03 March 2009

Christianity's long history in the margins | The Japan Times Online

An interesting article about Christianity in Japan from the Japan Times

Christianity's long history in the margins | The Japan Times Online:
Prime Minister Taro Aso may be a proclaimed Christian, but as far as the spread of the faith among the populace, it finds only a marginal presence.

Certain trappings of Christianity, however, have manifested themselves in modern Japan, particularly in terms of Christian-style weddings and the celebration of Christmas.

Though the article does not mention it, Orthodox Christianity arrived in Japan in 1861, with Fr Nikolai Kasatkin, who became the first bishop of Japan. Hewas originally a chaplain to the Russian consulate at Hakodate, and at the time of his death in 1916 the Orthodox Church numbered about 30000, but it seems to have stopped growing after his death.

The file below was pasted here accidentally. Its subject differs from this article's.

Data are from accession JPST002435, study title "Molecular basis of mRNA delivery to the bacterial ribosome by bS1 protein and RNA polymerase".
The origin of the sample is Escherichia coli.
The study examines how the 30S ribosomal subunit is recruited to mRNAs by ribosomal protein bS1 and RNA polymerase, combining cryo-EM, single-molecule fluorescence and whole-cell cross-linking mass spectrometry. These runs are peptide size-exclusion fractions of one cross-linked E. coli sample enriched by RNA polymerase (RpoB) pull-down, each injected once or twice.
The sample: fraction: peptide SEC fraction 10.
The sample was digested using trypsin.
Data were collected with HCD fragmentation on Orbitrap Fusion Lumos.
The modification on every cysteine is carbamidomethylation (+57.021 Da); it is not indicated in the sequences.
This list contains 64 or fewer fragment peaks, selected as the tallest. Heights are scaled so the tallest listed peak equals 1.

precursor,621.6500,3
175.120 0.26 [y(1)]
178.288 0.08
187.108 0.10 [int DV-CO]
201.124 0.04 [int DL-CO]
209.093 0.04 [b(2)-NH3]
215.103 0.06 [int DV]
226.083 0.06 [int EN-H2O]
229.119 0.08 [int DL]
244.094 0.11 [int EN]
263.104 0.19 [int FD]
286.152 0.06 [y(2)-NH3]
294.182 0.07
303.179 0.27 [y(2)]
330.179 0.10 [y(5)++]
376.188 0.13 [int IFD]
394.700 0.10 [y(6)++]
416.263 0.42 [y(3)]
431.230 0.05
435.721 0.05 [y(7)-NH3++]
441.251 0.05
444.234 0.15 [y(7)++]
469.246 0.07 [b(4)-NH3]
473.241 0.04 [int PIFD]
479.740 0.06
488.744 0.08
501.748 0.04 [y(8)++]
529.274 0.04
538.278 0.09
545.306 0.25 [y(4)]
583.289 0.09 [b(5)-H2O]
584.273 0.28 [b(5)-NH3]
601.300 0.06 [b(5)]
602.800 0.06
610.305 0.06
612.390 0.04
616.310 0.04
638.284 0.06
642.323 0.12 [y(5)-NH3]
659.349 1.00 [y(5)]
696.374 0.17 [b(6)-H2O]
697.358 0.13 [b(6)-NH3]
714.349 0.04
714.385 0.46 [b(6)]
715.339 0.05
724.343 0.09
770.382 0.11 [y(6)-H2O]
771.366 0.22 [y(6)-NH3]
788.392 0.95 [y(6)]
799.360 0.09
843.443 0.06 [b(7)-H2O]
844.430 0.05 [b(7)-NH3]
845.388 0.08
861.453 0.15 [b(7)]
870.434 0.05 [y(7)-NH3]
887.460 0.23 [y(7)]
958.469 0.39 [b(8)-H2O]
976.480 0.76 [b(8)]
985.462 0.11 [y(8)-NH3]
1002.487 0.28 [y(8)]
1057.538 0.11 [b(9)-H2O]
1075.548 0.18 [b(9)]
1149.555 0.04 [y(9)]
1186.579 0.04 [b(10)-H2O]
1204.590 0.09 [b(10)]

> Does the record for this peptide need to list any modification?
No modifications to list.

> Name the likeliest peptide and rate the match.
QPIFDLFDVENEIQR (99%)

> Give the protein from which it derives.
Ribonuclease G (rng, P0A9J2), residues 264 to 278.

1 comment:

Yewtree said...

Nikolai Kasatkin was also an example of How To Do Evangelism Properly. He turned up, built a church, and waited for people to come. When a samurai came and threatened to kill him, he stood there stoically, to the samurai's amazement, and the samurai asked why he did not fear death. On hearing the answer, he was converted to Orthodoxy.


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